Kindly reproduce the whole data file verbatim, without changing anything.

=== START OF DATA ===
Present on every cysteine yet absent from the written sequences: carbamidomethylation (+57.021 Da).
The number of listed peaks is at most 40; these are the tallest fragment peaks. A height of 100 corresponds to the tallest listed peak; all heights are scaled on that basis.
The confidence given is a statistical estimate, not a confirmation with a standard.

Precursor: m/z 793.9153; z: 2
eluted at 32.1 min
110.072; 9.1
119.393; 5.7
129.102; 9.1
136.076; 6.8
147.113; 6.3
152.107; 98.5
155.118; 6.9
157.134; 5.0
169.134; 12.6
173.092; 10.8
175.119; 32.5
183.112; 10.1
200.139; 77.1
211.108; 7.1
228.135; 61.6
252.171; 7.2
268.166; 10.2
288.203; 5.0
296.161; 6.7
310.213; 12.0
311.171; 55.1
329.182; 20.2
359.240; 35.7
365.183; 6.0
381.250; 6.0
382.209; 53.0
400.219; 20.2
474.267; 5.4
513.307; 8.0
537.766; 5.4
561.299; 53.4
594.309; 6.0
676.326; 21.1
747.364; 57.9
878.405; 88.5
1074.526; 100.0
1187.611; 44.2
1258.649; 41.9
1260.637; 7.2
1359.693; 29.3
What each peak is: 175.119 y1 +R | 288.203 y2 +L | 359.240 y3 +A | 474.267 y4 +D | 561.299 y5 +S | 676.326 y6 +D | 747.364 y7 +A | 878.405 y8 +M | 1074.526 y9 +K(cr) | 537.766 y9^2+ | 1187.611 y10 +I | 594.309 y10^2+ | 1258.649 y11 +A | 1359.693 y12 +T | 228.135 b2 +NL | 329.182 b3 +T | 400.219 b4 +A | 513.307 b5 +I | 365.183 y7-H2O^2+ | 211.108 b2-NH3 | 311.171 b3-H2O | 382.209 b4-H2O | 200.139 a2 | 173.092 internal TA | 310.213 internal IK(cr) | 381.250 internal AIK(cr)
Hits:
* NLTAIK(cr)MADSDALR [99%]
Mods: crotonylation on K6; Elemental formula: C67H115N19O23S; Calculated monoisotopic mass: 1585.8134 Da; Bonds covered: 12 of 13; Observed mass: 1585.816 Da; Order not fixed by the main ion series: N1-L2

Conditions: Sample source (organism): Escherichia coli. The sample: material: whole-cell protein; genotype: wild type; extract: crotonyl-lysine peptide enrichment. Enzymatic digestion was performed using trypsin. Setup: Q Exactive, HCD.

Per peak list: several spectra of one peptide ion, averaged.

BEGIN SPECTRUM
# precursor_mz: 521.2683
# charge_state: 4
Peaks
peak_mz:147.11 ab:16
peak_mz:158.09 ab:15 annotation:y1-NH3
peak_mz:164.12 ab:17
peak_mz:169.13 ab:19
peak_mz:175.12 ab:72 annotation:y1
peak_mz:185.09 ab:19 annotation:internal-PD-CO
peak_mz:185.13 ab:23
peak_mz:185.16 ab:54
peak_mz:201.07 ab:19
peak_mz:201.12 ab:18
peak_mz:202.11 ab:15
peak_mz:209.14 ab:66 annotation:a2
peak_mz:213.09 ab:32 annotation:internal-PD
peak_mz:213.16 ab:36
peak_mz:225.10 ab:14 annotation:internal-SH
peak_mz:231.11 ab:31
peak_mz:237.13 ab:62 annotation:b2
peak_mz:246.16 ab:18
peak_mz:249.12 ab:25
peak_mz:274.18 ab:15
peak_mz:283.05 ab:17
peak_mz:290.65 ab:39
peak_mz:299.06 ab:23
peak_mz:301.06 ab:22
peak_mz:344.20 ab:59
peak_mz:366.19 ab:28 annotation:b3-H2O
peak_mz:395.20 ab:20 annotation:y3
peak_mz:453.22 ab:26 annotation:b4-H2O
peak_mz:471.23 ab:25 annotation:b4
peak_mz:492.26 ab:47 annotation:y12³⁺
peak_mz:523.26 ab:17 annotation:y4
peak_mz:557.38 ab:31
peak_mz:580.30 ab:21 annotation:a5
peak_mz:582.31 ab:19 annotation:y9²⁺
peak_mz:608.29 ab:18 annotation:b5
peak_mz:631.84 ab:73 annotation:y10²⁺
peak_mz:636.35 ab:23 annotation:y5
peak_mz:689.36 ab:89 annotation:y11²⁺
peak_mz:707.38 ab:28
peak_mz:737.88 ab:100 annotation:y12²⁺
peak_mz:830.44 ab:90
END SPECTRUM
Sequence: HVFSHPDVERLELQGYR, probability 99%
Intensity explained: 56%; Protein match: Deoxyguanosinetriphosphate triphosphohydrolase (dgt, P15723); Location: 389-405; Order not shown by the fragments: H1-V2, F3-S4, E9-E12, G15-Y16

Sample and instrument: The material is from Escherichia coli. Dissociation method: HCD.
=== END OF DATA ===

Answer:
Present on every cysteine yet absent from the written sequences: carbamidomethylation (+57.021 Da).
The number of listed peaks is at most 40; these are the tallest fragment peaks. A height of 100 corresponds to the tallest listed peak; all heights are scaled on that basis.
The confidence given is a statistical estimate, not a confirmation with a standard.

Precursor: m/z 793.9153; z: 2
eluted at 32.1 min
110.072; 9.1
119.393; 5.7
129.102; 9.1
136.076; 6.8
147.113; 6.3
152.107; 98.5
155.118; 6.9
157.134; 5.0
169.134; 12.6
173.092; 10.8
175.119; 32.5
183.112; 10.1
200.139; 77.1
211.108; 7.1
228.135; 61.6
252.171; 7.2
268.166; 10.2
288.203; 5.0
296.161; 6.7
310.213; 12.0
311.171; 55.1
329.182; 20.2
359.240; 35.7
365.183; 6.0
381.250; 6.0
382.209; 53.0
400.219; 20.2
474.267; 5.4
513.307; 8.0
537.766; 5.4
561.299; 53.4
594.309; 6.0
676.326; 21.1
747.364; 57.9
878.405; 88.5
1074.526; 100.0
1187.611; 44.2
1258.649; 41.9
1260.637; 7.2
1359.693; 29.3
What each peak is: 175.119 y1 +R | 288.203 y2 +L | 359.240 y3 +A | 474.267 y4 +D | 561.299 y5 +S | 676.326 y6 +D | 747.364 y7 +A | 878.405 y8 +M | 1074.526 y9 +K(cr) | 537.766 y9^2+ | 1187.611 y10 +I | 594.309 y10^2+ | 1258.649 y11 +A | 1359.693 y12 +T | 228.135 b2 +NL | 329.182 b3 +T | 400.219 b4 +A | 513.307 b5 +I | 365.183 y7-H2O^2+ | 211.108 b2-NH3 | 311.171 b3-H2O | 382.209 b4-H2O | 200.139 a2 | 173.092 internal TA | 310.213 internal IK(cr) | 381.250 internal AIK(cr)
Hits:
* NLTAIK(cr)MADSDALR [99%]
Mods: crotonylation on K6; Elemental formula: C67H115N19O23S; Calculated monoisotopic mass: 1585.8134 Da; Bonds covered: 12 of 13; Observed mass: 1585.816 Da; Order not fixed by the main ion series: N1-L2

Conditions: Sample source (organism): Escherichia coli. The sample: material: whole-cell protein; genotype: wild type; extract: crotonyl-lysine peptide enrichment. Enzymatic digestion was performed using trypsin. Setup: Q Exactive, HCD.

Per peak list: several spectra of one peptide ion, averaged.

BEGIN SPECTRUM
# precursor_mz: 521.2683
# charge_state: 4
Peaks
peak_mz:147.11 ab:16
peak_mz:158.09 ab:15 annotation:y1-NH3
peak_mz:164.12 ab:17
peak_mz:169.13 ab:19
peak_mz:175.12 ab:72 annotation:y1
peak_mz:185.09 ab:19 annotation:internal-PD-CO
peak_mz:185.13 ab:23
peak_mz:185.16 ab:54
peak_mz:201.07 ab:19
peak_mz:201.12 ab:18
peak_mz:202.11 ab:15
peak_mz:209.14 ab:66 annotation:a2
peak_mz:213.09 ab:32 annotation:internal-PD
peak_mz:213.16 ab:36
peak_mz:225.10 ab:14 annotation:internal-SH
peak_mz:231.11 ab:31
peak_mz:237.13 ab:62 annotation:b2
peak_mz:246.16 ab:18
peak_mz:249.12 ab:25
peak_mz:274.18 ab:15
peak_mz:283.05 ab:17
peak_mz:290.65 ab:39
peak_mz:299.06 ab:23
peak_mz:301.06 ab:22
peak_mz:344.20 ab:59
peak_mz:366.19 ab:28 annotation:b3-H2O
peak_mz:395.20 ab:20 annotation:y3
peak_mz:453.22 ab:26 annotation:b4-H2O
peak_mz:471.23 ab:25 annotation:b4
peak_mz:492.26 ab:47 annotation:y12³⁺
peak_mz:523.26 ab:17 annotation:y4
peak_mz:557.38 ab:31
peak_mz:580.30 ab:21 annotation:a5
peak_mz:582.31 ab:19 annotation:y9²⁺
peak_mz:608.29 ab:18 annotation:b5
peak_mz:631.84 ab:73 annotation:y10²⁺
peak_mz:636.35 ab:23 annotation:y5
peak_mz:689.36 ab:89 annotation:y11²⁺
peak_mz:707.38 ab:28
peak_mz:737.88 ab:100 annotation:y12²⁺
peak_mz:830.44 ab:90
END SPECTRUM
Sequence: HVFSHPDVERLELQGYR, probability 99%
Intensity explained: 56%; Protein match: Deoxyguanosinetriphosphate triphosphohydrolase (dgt, P15723); Location: 389-405; Order not shown by the fragments: H1-V2, F3-S4, E9-E12, G15-Y16

Sample and instrument: The material is from Escherichia coli. Dissociation method: HCD.